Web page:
Andy Gregory,Arpan Rai,Matt Mathers and Jane Dalton
Wed, 14 September 2022 at 6:31 pm·47-min read
Members of the public have been filing past the late Queen’s coffin to pay their respects as her lying-in-state began at Westminster Hall.
King Charles III and the rest of the former monarch’s family marched in homage behind her coffin as it was conveyed from Buckingham Palace in a procession of pomp and pageantry.
A gun carriage that had borne the coffins of her mother and father carried the Queen through the heart of the capital, watched by tens of thousands who lined the route and fell silent as the cortege passed.
Princes William and Harry joined their father, Princess Anne and Princes Andrew and Edward walking behind the gun carriage, which was draped with a royal standard adorned with the imperial state crown.
A brief service for the reception of the coffin was held, with the Archbishop of Canterbury, Justin Welby, giving the opening prayer.
The new Prince and Princess of Wales and Duke and Duchess of Sussex were briefly reunited for the ceremony.
People have been warned they may have to queue for up to three days to get into the hall, and are having security checks before being allowed in.
- Queen’s lying-in-state begins
- Harry and William join King Charles in procession behind Queen’s coffin
- US president sends King his condolences
- Mourners are warned of 35-hour wait to pay respects
- Her Majesty spends final night at Buckingham Palace
Thousands tune into live stream
18:55 , Jane Dalton
The number of viewers tuned into the live stream of the Queen lying in state topped 20,000 on a number of occasions within its first hour online.
The service began broadcasting globally via the BBC News website at 5pm, when the doors of Westminster Hall opened to the public.
Mourners could be seen tearful as they filed solemnly past the coffin and paid their respects. Some bowed or curtseyed.
The number of people viewing the dedicated stream quickly rose to about 20,000 and remained there for much of the first hour of broadcast.
The service is also available in the UK on the iPlayer, BBC Parliament and the red button.
Up to 400,000 people are expected to brave a 12-hour wait on the banks of the Thames to pay their respects.
The government has issued guidance about what can be carried into the hall, bathroom facilities for those in the queue and the risk of having to wait through the night.
This photo from Maryam Zakir-Hussain shows the queue snaking around the Oxo tower.
Full list of bank holiday closures from supermarkets to pubs
18:25 , Jane Dalton
The day of the Queen’s funeral has been approved as a bank holiday by King Charles III, meaning many schools, supermarkets and other organisations will be closing their doors on Monday.
Once-in-a-lifetime chance, says student
18:03 , Jane Dalton
Tunlatorn Chaiyatep, 23, from Thailand and studying in London said he queued to see how the Thai and British monarchies differ in their ceremonies, writes Maryam Zakir-Hussain.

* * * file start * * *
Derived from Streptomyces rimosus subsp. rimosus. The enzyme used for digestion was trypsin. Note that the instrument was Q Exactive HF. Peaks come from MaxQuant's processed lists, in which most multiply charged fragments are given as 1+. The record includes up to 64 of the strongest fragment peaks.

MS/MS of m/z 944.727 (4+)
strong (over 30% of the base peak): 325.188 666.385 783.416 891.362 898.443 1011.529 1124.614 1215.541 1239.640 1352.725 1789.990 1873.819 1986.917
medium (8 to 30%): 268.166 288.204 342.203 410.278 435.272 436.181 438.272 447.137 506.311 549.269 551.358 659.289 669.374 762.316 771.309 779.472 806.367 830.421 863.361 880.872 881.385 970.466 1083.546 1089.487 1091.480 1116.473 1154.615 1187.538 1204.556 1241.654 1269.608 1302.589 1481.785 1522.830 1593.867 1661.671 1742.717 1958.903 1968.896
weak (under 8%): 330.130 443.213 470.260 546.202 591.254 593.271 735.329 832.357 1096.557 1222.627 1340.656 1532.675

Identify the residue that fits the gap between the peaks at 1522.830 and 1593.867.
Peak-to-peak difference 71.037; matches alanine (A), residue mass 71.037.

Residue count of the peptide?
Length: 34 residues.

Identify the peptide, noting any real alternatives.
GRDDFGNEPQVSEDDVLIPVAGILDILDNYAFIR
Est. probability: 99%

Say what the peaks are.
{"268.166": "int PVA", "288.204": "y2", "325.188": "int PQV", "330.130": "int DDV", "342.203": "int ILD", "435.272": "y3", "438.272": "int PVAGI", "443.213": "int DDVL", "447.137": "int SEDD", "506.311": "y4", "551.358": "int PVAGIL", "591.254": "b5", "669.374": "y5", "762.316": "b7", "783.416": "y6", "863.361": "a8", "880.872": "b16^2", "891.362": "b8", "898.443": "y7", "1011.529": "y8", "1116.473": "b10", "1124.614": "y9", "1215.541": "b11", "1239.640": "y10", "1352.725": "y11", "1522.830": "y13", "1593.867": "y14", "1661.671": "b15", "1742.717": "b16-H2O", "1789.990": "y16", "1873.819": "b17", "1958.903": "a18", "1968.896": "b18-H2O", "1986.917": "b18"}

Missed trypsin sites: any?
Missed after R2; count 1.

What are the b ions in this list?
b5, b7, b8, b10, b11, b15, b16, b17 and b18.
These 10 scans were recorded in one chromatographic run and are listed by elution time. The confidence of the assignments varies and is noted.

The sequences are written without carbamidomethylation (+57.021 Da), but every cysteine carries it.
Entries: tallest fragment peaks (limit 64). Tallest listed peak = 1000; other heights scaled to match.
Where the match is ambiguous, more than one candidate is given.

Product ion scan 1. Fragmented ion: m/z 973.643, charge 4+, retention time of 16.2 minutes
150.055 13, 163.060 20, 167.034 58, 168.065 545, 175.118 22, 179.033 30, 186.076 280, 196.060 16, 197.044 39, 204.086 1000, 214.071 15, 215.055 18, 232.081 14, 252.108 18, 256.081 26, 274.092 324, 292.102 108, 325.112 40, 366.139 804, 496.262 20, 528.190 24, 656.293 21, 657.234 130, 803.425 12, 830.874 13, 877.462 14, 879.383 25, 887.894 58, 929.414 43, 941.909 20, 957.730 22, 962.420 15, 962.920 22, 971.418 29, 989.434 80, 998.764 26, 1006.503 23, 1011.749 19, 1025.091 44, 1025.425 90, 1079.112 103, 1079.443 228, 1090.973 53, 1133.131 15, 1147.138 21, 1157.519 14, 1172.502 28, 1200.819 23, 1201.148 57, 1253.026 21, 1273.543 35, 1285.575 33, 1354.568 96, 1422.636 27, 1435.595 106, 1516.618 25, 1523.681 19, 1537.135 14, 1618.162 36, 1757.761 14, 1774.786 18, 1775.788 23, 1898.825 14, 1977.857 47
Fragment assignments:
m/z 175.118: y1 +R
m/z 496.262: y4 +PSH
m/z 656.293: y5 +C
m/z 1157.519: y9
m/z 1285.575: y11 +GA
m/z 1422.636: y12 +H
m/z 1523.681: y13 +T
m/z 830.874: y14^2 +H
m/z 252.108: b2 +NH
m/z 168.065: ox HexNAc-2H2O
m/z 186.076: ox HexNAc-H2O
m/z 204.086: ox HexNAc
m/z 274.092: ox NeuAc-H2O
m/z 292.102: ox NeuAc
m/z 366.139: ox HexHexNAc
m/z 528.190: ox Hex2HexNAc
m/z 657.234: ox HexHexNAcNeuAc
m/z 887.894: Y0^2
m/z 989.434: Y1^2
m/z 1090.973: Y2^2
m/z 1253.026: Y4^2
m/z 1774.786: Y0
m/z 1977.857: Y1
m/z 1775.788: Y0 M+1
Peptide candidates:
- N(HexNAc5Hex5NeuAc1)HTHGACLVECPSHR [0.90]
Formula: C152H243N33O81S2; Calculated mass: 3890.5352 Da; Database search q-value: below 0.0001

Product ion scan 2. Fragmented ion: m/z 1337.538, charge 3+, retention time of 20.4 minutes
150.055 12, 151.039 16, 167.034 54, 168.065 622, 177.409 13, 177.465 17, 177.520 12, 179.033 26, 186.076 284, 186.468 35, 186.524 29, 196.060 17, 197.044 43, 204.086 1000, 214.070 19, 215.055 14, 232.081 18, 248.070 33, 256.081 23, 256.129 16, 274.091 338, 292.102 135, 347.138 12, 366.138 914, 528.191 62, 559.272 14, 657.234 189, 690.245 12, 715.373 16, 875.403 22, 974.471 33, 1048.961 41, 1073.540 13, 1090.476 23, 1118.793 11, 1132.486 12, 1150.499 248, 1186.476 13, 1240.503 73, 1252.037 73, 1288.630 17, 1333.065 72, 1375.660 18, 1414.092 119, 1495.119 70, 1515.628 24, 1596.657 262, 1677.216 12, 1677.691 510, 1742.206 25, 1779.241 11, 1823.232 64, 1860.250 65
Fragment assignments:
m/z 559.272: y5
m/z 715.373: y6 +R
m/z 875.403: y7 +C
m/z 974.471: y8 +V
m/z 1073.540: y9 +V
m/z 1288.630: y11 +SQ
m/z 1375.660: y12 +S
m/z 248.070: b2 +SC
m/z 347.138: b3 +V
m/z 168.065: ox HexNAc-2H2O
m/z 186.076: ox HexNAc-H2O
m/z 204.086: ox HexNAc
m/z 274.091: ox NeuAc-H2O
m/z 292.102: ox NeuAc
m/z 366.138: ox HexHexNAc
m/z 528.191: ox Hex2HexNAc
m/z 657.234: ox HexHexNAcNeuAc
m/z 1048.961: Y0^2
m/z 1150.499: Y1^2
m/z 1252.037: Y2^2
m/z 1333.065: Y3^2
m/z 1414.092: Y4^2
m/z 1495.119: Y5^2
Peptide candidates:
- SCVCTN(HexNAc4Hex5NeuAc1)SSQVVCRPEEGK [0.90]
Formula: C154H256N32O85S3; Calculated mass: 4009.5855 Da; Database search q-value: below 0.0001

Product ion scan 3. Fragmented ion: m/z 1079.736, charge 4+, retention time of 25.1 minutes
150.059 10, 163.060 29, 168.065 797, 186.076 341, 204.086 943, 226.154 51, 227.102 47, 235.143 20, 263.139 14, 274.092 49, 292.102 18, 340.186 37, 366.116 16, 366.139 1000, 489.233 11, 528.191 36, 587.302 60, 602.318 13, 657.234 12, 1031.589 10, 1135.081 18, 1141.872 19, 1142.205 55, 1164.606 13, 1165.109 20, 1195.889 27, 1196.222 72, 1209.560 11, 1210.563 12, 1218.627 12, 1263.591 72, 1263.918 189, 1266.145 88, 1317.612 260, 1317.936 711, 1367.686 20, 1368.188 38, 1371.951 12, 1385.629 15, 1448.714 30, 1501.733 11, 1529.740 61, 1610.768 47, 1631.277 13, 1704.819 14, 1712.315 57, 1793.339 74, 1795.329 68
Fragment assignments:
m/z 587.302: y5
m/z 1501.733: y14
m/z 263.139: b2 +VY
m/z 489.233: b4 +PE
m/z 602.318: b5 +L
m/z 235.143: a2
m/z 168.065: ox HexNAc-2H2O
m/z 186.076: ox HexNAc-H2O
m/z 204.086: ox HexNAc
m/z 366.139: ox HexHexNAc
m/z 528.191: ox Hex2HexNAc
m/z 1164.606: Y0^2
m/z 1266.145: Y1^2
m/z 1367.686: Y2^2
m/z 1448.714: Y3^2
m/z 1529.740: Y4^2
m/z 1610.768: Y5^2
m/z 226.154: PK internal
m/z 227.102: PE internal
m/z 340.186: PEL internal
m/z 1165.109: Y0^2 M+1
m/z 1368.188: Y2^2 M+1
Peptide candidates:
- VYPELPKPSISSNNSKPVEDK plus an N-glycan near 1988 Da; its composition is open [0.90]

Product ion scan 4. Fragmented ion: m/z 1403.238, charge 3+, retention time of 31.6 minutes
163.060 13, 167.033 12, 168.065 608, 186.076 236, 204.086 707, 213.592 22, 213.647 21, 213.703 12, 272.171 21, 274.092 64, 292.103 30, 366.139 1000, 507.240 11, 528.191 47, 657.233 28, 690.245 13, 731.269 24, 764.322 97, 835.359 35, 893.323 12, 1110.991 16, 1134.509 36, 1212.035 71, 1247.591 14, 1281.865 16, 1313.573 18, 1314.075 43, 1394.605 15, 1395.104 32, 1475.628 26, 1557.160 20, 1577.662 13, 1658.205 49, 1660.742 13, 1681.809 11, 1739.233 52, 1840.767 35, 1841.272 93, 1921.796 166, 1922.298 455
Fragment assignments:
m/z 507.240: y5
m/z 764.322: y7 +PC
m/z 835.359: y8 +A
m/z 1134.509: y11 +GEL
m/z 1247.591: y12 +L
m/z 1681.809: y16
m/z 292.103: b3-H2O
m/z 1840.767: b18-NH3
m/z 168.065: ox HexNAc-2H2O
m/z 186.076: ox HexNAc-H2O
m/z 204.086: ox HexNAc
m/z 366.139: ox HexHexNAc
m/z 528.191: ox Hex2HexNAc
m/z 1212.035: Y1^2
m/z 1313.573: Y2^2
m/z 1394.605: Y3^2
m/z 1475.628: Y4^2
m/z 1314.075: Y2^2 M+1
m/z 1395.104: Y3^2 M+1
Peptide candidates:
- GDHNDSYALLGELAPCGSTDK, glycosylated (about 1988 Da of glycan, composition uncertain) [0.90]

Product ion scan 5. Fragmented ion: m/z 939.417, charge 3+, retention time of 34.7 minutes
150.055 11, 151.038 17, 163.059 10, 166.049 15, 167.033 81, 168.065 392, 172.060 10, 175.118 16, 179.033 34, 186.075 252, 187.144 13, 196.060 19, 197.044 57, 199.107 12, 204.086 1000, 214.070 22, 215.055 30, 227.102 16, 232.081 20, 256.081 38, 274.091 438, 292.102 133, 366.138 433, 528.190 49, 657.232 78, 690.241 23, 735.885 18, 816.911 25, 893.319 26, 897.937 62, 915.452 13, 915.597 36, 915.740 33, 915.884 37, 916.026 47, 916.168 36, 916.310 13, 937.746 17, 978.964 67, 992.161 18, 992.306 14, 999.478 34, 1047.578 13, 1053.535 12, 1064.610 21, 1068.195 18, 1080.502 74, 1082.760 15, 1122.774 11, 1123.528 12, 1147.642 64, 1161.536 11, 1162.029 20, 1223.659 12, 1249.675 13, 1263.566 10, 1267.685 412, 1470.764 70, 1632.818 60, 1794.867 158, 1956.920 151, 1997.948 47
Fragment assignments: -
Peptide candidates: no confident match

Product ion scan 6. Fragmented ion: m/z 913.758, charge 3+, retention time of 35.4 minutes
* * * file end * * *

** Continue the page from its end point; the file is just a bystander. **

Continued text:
But he was surprised to see how long the lines would stretch, having a nasty surprise when he saw he had to walk from Westminster Bridge to London Bridge just to join the queue, and then circle back to Westminster.
“Half of me is telling me to give up and go home. But the other half is saying, ‘Come on, it’s a once-in-a-lifetime opportunity, keep going.’”
“I will give it seven hours – if we’re still waiting after midnight, I’m going home,” he said.
We’ll wait all night, say mourners queuing
18:01 , Jane Dalton
Patricia Wass from Devon said she was willing to wait all night to see the Queen’s coffin, writes Maryam Zakir-Hussain.
The 64-year-old said: “My mother is an ardent monarchist and she’s been very upset at the Queen’s passing and I wanted to do this for her as well.”
She said she has been feeling very emotional so was prepared to queue for “as long as it takes. If it’s all night, it’s all night”.
Meanwhile, Tzu-Ching Hung, 22, who arrived from Taiwan yesterday, wanted to seize the opportunity to witness history while he is in the UK.
“It’s just amazing to see so many people come to pay tribute to the Queen.”
Queue for lying-in-state around 2.6 miles
18:00 , Jane Dalton
The queue for the public to get into Westminster Hall for the lying-in-state is around 2.6 miles at the moment.
Numbers will be monitored towards the end of the lying-in-state period, which must be completed by 6.30am on Monday, to ensure as many as possible of those already waiting are able complete their visit. But entry to the end of the queue may be closed early.
Entry will also be suspended if the queuing infrastructure – stretching 6.9 miles from Victoria Tower Gardens to Southwark Park, with a further three miles within the park itself – reaches capacity.
There will be more than 1,000 volunteers, stewards, marshals and police officers on hand at any one time as people brave the wait on the banks of the Thames.
This includes 779 professional stewards per shift, assisted by 100 civil service volunteer marshals, 40 adult scouts, and 30 members of the First Aid Nursing Yeomanry charity, as well as Metropolitan Police officers.
The Department for Digital, Culture, Media and Sport is running a live queue tracker to pinpoint the end of the queue, which can be viewed at youtube.com/watch?v=9NpZuGxSgZY.